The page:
In my practice, I’ve worked with many teenagers and young adults whose primary presenting concern is social anxiety. That may not be why they come to seek treatment, however. Often, it is because of the consequences of the disorder – depression, inability to be successful in the world, feelings of isolation, increased anxiety, inability to engage with people in a meaningful way, etc.
It may be difficult to distinguish between the teen who is more shy and introverted, and the one who literally panics every time s/he has to leave the house and go meet people. In times when school avoidance and refusal have become a major problem for students, teachers, social workers and parents, I thought it would be appropriate to zero in on the difference between “normal” shyness and the more serious psychological problem of social anxiety disorder, otherwise known as social phobia.
In this post, I want to stick to the basics of the disorder and raise awareness rather than confuse you with psychoanalytic theories and explanations of what it might mean to struggle with social anxiety. It is only within each individual treatment that we can speak of the meaning of a psychoanalytic symptom and suffice it to say that social anxiety can be precisely that, a psychoanalytic symptom.
According to the Diagnostic and Statistical Manual of Mental Disorders (DSM-5), the diagnostic criteria for social phobia include:
- a “marked fear or anxiety about one or more social situations, in which the individual is exposed to possible scrutiny by others” such as meeting new people, having a conversation or interacting with people in a large group setting
- “social situations are avoided or endured with intense fear or anxiety”
- the individual fears that s/he will act in a way that will be embarrassing or humiliating, which is often out of proportion to the actual threat posed by the social situation
- the fear, anxiety and/or the avoidance of social situations causes a significant disturbance to the person’s daily functioning such as frequent absences from school, decrease in academic performance and impairment in social functioning in general
- If the fear and anxiety are only exhibited in relation to speaking or performing in public, the social anxiety is diagnosed as performance social anxiety only.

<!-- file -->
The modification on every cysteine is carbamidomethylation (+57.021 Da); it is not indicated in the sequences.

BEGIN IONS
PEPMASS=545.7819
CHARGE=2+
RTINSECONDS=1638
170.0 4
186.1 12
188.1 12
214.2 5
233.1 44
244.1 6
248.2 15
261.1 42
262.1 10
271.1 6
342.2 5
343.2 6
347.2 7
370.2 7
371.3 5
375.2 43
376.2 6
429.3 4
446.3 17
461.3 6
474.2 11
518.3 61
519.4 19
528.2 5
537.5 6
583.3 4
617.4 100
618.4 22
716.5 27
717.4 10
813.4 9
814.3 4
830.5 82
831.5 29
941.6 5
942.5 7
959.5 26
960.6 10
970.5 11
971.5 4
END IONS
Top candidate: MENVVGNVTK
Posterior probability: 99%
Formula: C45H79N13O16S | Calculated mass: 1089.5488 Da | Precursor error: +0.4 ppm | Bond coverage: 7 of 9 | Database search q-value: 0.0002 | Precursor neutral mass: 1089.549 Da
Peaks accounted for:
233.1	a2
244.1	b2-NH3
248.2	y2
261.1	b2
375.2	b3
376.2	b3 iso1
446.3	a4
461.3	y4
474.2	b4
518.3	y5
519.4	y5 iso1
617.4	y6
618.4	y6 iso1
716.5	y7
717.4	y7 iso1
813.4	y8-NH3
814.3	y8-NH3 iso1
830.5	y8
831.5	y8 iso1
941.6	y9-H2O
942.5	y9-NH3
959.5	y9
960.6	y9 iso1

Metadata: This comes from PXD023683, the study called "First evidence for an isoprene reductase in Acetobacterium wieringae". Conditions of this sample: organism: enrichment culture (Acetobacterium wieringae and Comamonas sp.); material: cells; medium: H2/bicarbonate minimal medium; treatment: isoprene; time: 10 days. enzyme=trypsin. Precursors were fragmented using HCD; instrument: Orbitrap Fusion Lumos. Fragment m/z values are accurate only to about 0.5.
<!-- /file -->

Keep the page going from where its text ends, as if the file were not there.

Social anxiety is different from normative shyness in that it is a disorder that causes a significant disturbance to the person’s social, occupation or academic functioning. In adolescents, if unaddressed, social anxiety can result in school drop out, social isolation, and depression.
Shyness is a temperamental or personality trait that does not lead to the same intense, persistent and overpowering fear of social situations as it does in cases of people, who struggle with social anxiety.
Social anxiety usually begins in the adolescent years with 75% of people experiencing onset between 8 and 15 years of age. It may be the case that the disorder is triggered by a real-life incident such as being bullied, made fun of or embarrassed in public. But this is not a necessary condition for the disorder to occur. In most cases, social anxiety is hereditary although there are environmental factors that could also contribute to the disorder.
Adolescents with the disorder struggle with social interactions and have inadequate eye contact, may have a rigid body posture, or may appear awkward, unusually quiet or withdrawn. They may avoid dating or big groups of peers, choosing to be by themselves out of fear of being judged as “crazy, stupid, anxious, boring or unlikable.” It is not uncommon for teens with social anxiety to exhibit psychosomatic symptoms as well, leading to frequent doctors visits and physical complaints.
In the company of people they know and are familiar with, people with social anxiety typically feel comfortable enough that the disorder may not be as apparent. In most cases, family members tend to collude with the teen’s social anxiety by speaking for him/her in social settings, communicating with strangers or other adults for him/her or taking care of logistical details such as setting up doctor appointments, emailing teachers, etc.
For this reason, in addition to individual therapy and medication management, family therapy is often helpful in treating the disorder in adolescence. With the right supports in place, socially anxious kids can be both academically and socially successful people.
Are you someone, who struggles with social anxiety? Please, share with us in the comments section below what’s been your experience and what has been helpful for you to overcome or manage it.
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